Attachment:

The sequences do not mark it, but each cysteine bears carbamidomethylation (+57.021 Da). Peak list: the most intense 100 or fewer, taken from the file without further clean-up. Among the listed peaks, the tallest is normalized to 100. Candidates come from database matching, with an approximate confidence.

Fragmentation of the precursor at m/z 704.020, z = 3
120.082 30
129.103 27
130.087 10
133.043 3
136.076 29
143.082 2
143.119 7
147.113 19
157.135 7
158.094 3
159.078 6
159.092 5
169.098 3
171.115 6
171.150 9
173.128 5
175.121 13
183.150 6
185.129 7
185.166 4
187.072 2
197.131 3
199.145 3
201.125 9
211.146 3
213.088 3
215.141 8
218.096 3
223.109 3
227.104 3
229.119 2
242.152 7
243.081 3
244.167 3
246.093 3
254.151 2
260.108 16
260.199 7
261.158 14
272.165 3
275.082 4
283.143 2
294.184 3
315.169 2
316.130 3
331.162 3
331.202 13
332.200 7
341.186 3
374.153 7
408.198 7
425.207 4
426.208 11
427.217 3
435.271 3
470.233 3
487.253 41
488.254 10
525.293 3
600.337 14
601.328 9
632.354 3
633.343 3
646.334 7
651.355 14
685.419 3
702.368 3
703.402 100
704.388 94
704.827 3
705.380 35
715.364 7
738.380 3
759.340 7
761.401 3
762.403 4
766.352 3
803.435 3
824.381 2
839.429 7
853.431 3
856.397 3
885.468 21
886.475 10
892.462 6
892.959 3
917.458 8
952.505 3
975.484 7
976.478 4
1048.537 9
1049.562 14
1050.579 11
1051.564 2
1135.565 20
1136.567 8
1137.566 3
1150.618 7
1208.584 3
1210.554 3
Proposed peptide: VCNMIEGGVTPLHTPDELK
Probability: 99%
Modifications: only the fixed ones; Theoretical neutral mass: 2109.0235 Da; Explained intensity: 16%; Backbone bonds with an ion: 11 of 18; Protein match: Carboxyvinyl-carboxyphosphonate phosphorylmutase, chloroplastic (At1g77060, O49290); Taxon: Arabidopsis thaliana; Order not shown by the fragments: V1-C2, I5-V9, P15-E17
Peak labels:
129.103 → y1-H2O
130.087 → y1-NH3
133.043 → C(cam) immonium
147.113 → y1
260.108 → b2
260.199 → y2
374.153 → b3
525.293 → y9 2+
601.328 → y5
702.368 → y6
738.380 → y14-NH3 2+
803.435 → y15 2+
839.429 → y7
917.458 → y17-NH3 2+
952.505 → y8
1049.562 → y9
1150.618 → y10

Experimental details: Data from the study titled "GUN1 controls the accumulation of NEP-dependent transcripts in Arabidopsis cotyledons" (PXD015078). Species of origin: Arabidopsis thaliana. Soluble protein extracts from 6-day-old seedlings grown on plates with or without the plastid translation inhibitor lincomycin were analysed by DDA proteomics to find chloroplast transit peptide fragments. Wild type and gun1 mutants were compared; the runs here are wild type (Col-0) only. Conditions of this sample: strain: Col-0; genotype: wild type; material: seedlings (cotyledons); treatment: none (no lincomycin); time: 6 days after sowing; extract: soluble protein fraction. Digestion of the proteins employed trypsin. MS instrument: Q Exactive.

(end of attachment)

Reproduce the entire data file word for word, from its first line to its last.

The sequences do not mark it, but each cysteine bears carbamidomethylation (+57.021 Da). Peak list: the most intense 100 or fewer, taken from the file without further clean-up. Among the listed peaks, the tallest is normalized to 100. Candidates come from database matching, with an approximate confidence.

Fragmentation of the precursor at m/z 704.020, z = 3
120.082 30
129.103 27
130.087 10
133.043 3
136.076 29
143.082 2
143.119 7
147.113 19
157.135 7
158.094 3
159.078 6
159.092 5
169.098 3
171.115 6
171.150 9
173.128 5
175.121 13
183.150 6
185.129 7
185.166 4
187.072 2
197.131 3
199.145 3
201.125 9
211.146 3
213.088 3
215.141 8
218.096 3
223.109 3
227.104 3
229.119 2
242.152 7
243.081 3
244.167 3
246.093 3
254.151 2
260.108 16
260.199 7
261.158 14
272.165 3
275.082 4
283.143 2
294.184 3
315.169 2
316.130 3
331.162 3
331.202 13
332.200 7
341.186 3
374.153 7
408.198 7
425.207 4
426.208 11
427.217 3
435.271 3
470.233 3
487.253 41
488.254 10
525.293 3
600.337 14
601.328 9
632.354 3
633.343 3
646.334 7
651.355 14
685.419 3
702.368 3
703.402 100
704.388 94
704.827 3
705.380 35
715.364 7
738.380 3
759.340 7
761.401 3
762.403 4
766.352 3
803.435 3
824.381 2
839.429 7
853.431 3
856.397 3
885.468 21
886.475 10
892.462 6
892.959 3
917.458 8
952.505 3
975.484 7
976.478 4
1048.537 9
1049.562 14
1050.579 11
1051.564 2
1135.565 20
1136.567 8
1137.566 3
1150.618 7
1208.584 3
1210.554 3
Proposed peptide: VCNMIEGGVTPLHTPDELK
Probability: 99%
Modifications: only the fixed ones; Theoretical neutral mass: 2109.0235 Da; Explained intensity: 16%; Backbone bonds with an ion: 11 of 18; Protein match: Carboxyvinyl-carboxyphosphonate phosphorylmutase, chloroplastic (At1g77060, O49290); Taxon: Arabidopsis thaliana; Order not shown by the fragments: V1-C2, I5-V9, P15-E17
Peak labels:
129.103 → y1-H2O
130.087 → y1-NH3
133.043 → C(cam) immonium
147.113 → y1
260.108 → b2
260.199 → y2
374.153 → b3
525.293 → y9 2+
601.328 → y5
702.368 → y6
738.380 → y14-NH3 2+
803.435 → y15 2+
839.429 → y7
917.458 → y17-NH3 2+
952.505 → y8
1049.562 → y9
1150.618 → y10

Experimental details: Data from the study titled "GUN1 controls the accumulation of NEP-dependent transcripts in Arabidopsis cotyledons" (PXD015078). Species of origin: Arabidopsis thaliana. Soluble protein extracts from 6-day-old seedlings grown on plates with or without the plastid translation inhibitor lincomycin were analysed by DDA proteomics to find chloroplast transit peptide fragments. Wild type and gun1 mutants were compared; the runs here are wild type (Col-0) only. Conditions of this sample: strain: Col-0; genotype: wild type; material: seedlings (cotyledons); treatment: none (no lincomycin); time: 6 days after sowing; extract: soluble protein fraction. Digestion of the proteins employed trypsin. MS instrument: Q Exactive.